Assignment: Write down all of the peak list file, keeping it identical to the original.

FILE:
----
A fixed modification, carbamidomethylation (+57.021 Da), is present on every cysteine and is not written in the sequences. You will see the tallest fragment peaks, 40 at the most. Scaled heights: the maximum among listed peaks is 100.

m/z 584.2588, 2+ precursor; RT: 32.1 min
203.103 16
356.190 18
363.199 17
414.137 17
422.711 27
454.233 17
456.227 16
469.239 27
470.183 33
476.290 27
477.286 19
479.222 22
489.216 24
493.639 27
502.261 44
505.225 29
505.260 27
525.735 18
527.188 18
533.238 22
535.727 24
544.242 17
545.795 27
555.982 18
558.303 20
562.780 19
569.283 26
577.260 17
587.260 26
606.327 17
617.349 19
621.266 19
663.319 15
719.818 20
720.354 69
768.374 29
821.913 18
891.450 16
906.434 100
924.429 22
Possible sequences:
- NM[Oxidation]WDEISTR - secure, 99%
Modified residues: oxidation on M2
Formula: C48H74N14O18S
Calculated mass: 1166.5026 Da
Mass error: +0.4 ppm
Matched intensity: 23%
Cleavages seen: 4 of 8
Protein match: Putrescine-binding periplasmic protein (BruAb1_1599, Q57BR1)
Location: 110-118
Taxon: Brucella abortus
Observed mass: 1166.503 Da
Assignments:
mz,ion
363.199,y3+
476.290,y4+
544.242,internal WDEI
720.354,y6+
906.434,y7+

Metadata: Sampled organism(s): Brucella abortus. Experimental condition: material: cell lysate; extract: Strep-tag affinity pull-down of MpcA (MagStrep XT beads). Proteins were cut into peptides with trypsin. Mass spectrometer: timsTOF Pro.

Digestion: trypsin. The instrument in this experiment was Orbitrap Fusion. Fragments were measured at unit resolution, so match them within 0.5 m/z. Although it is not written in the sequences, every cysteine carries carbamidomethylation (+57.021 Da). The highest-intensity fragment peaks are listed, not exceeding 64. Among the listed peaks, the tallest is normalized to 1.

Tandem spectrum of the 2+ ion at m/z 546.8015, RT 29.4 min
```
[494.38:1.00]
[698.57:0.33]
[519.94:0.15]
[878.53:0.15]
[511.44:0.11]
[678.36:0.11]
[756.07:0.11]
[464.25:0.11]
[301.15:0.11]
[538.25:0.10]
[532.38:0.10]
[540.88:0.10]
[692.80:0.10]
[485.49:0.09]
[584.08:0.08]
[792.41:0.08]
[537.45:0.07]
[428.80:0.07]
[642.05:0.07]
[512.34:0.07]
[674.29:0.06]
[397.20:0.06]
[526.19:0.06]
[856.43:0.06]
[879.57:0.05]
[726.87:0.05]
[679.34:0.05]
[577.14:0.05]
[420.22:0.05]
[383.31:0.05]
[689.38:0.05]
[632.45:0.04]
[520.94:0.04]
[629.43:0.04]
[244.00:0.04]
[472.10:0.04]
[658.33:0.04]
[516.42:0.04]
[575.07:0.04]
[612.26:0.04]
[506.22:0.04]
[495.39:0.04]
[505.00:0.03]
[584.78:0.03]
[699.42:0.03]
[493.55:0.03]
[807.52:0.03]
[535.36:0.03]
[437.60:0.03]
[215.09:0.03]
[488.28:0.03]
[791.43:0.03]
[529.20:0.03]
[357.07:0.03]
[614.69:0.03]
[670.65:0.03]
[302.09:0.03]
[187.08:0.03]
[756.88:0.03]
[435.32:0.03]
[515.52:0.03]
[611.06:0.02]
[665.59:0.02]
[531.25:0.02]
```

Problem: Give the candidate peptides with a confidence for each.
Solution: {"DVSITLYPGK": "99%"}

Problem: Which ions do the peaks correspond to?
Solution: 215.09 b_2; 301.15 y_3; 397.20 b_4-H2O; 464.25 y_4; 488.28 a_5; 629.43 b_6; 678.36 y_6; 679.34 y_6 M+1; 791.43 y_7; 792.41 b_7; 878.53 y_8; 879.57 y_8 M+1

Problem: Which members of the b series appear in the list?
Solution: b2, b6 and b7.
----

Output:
A fixed modification, carbamidomethylation (+57.021 Da), is present on every cysteine and is not written in the sequences. You will see the tallest fragment peaks, 40 at the most. Scaled heights: the maximum among listed peaks is 100.

m/z 584.2588, 2+ precursor; RT: 32.1 min
203.103 16
356.190 18
363.199 17
414.137 17
422.711 27
454.233 17
456.227 16
469.239 27
470.183 33
476.290 27
477.286 19
479.222 22
489.216 24
493.639 27
502.261 44
505.225 29
505.260 27
525.735 18
527.188 18
533.238 22
535.727 24
544.242 17
545.795 27
555.982 18
558.303 20
562.780 19
569.283 26
577.260 17
587.260 26
606.327 17
617.349 19
621.266 19
663.319 15
719.818 20
720.354 69
768.374 29
821.913 18
891.450 16
906.434 100
924.429 22
Possible sequences:
- NM[Oxidation]WDEISTR - secure, 99%
Modified residues: oxidation on M2
Formula: C48H74N14O18S
Calculated mass: 1166.5026 Da
Mass error: +0.4 ppm
Matched intensity: 23%
Cleavages seen: 4 of 8
Protein match: Putrescine-binding periplasmic protein (BruAb1_1599, Q57BR1)
Location: 110-118
Taxon: Brucella abortus
Observed mass: 1166.503 Da
Assignments:
mz,ion
363.199,y3+
476.290,y4+
544.242,internal WDEI
720.354,y6+
906.434,y7+

Metadata: Sampled organism(s): Brucella abortus. Experimental condition: material: cell lysate; extract: Strep-tag affinity pull-down of MpcA (MagStrep XT beads). Proteins were cut into peptides with trypsin. Mass spectrometer: timsTOF Pro.

Digestion: trypsin. The instrument in this experiment was Orbitrap Fusion. Fragments were measured at unit resolution, so match them within 0.5 m/z. Although it is not written in the sequences, every cysteine carries carbamidomethylation (+57.021 Da). The highest-intensity fragment peaks are listed, not exceeding 64. Among the listed peaks, the tallest is normalized to 1.

Tandem spectrum of the 2+ ion at m/z 546.8015, RT 29.4 min
```
[494.38:1.00]
[698.57:0.33]
[519.94:0.15]
[878.53:0.15]
[511.44:0.11]
[678.36:0.11]
[756.07:0.11]
[464.25:0.11]
[301.15:0.11]
[538.25:0.10]
[532.38:0.10]
[540.88:0.10]
[692.80:0.10]
[485.49:0.09]
[584.08:0.08]
[792.41:0.08]
[537.45:0.07]
[428.80:0.07]
[642.05:0.07]
[512.34:0.07]
[674.29:0.06]
[397.20:0.06]
[526.19:0.06]
[856.43:0.06]
[879.57:0.05]
[726.87:0.05]
[679.34:0.05]
[577.14:0.05]
[420.22:0.05]
[383.31:0.05]
[689.38:0.05]
[632.45:0.04]
[520.94:0.04]
[629.43:0.04]
[244.00:0.04]
[472.10:0.04]
[658.33:0.04]
[516.42:0.04]
[575.07:0.04]
[612.26:0.04]
[506.22:0.04]
[495.39:0.04]
[505.00:0.03]
[584.78:0.03]
[699.42:0.03]
[493.55:0.03]
[807.52:0.03]
[535.36:0.03]
[437.60:0.03]
[215.09:0.03]
[488.28:0.03]
[791.43:0.03]
[529.20:0.03]
[357.07:0.03]
[614.69:0.03]
[670.65:0.03]
[302.09:0.03]
[187.08:0.03]
[756.88:0.03]
[435.32:0.03]
[515.52:0.03]
[611.06:0.02]
[665.59:0.02]
[531.25:0.02]
```

Problem: Give the candidate peptides with a confidence for each.
Solution: {"DVSITLYPGK": "99%"}

Problem: Which ions do the peaks correspond to?
Solution: 215.09 b_2; 301.15 y_3; 397.20 b_4-H2O; 464.25 y_4; 488.28 a_5; 629.43 b_6; 678.36 y_6; 679.34 y_6 M+1; 791.43 y_7; 792.41 b_7; 878.53 y_8; 879.57 y_8 M+1

Problem: Which members of the b series appear in the list?
Solution: b2, b6 and b7.